By Saqib Iqbal Ahmed
NEWYORK (Reuters) – An index of global stock markets climbed to a 21-month high on Monday, boosted by growing hopes for a U.S.-China trade deal and the view that the U.S. Federal Reserve this week will deliver its third interest rate cut for 2019.
U.S. Treasury yields rose after the European Union agreed to a three-month flexible delay of Britain’s departure. Improved risk sentiment also sapped demand for the safe-haven U.S. dollar, the Japanese yen and gold.
MSCI’s All Country World Index <.MIWD00000PUS>, which tracks shares across 47 countries, was up 0.48% to its highest intraday level since Feb. 2, 2018.
U.S. and Chinese officials are “close to finalizing” parts of a trade agreement after high-level telephone discussions on Friday, the U.S. Trade Representative’s office and China’s Commerce Ministry said. The USTR provided no details on areas of progress.
U.S. President Donald Trump has said he hopes to sign the deal with China’s President Xi Jinping next month at a summit in Chile.
“Most of the things that have been worrying markets haven’t necessarily been resolved but the concern about them has waned a little bit,” said Randy Frederick, vice president of trading and derivatives for Charles Schwab in Austin.
Strong results from U.S. companies have boosted risk sentiment, and investors are hopeful the Fed will cut interest rates at its meeting this week.
On Wall Street, the S&P 500 hit a record high. Microsoft Corp <MSFT.O> shares boosted all three main indexes, after the tech giant beat Amazon.com Inc <AMZN.O> for the Pentagon’s $10 billion cloud computing contract.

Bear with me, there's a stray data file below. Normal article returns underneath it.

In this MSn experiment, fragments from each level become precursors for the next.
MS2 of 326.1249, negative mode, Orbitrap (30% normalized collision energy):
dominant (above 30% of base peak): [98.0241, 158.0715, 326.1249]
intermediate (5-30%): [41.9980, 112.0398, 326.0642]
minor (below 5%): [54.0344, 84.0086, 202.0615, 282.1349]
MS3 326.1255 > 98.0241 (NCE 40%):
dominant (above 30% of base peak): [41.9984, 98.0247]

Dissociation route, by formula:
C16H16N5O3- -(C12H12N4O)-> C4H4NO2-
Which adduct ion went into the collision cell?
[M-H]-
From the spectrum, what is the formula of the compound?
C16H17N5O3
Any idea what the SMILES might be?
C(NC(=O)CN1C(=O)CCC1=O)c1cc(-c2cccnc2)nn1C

The Dow Jones Industrial Average <.DJI> rose 137.5 points, or 0.51%, to 27,095.56, the S&P 500 <.SPX> gained 18.24 points, or 0.60%, to 3,040.79 and the Nasdaq Composite <.IXIC> added 85.78 points, or 1.04%, to 8,328.90.
The pan-European STOXX 600 index <.STOXX> rose 0.25% to close at its highest since January 2018, helped by trade-exposed auto and mining stocks.
In currency markets, the U.S. dollar slipped as trade deal optimism reduced demand for safe haven currencies.
“Positive trade headlines continue to support our view that trade tensions are easing,” said Win Thin, global head of FX strategy at Brown Brothers Harriman.
The dollar index <.DXY>, which measures the greenback against a basket of six major currencies was 0.07% lower on the day.
Sterling <GBP=> rose 0.27% after the European Union granted Britain a three-month extension to exit the bloc. Expectations of a delay were largely priced in.
The benchmark 10-year U.S. Treasury yield <US10YT=RR> was last up 5 basis points to 1.851%.
Oil prices eased after four days of gains as worries about weak Chinese industrial data offset hopes oil demand will rise on a Sino-American trade deal.
Brent crude <LCOc1> settled down 45 cents, or 0.7% at $61.57 a barrel, while U.S. West Texas Intermediate crude <CLc1> settled 85 cents, or 1.5%, lower at $55.81.
Gold eased as trade hopes limited gains after the precious metal jumped 1% in the previous session. Spot gold <XAU=> was down 0.92% at $1,490.51 per ounce.
(Reporting by Saqib Iqbal Ahmed; additional reporting by Karen Brettell in New York and Arjun Panchadar in Bengaluru; Editing by David Gregorio)